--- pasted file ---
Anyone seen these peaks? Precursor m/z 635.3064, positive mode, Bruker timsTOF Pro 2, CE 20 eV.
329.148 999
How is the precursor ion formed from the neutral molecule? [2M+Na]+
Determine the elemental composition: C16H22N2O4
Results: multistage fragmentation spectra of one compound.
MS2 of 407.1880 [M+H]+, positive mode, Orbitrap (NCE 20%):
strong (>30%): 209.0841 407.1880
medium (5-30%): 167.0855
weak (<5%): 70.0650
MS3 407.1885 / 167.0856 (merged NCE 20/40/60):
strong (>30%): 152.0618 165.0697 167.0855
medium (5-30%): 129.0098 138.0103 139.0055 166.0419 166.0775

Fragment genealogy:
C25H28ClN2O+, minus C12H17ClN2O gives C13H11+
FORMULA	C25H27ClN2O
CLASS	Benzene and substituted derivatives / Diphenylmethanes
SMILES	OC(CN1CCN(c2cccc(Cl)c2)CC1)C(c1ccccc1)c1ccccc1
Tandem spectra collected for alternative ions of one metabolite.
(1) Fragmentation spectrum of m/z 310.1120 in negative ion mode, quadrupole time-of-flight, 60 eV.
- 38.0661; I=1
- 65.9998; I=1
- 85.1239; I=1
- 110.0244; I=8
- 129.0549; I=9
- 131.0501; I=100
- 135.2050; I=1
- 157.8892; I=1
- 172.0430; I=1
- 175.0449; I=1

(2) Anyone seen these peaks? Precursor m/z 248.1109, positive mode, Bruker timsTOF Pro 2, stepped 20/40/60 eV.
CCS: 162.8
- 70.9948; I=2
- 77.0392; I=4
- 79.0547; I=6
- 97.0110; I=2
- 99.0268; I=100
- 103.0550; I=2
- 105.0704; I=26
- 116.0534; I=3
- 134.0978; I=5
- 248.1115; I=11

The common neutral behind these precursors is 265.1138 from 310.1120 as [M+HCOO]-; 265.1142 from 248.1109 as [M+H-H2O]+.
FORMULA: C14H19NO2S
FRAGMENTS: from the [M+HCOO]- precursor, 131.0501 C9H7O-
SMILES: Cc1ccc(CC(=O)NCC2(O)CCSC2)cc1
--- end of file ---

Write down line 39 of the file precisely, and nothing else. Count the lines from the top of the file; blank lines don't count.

- 116.0534; I=3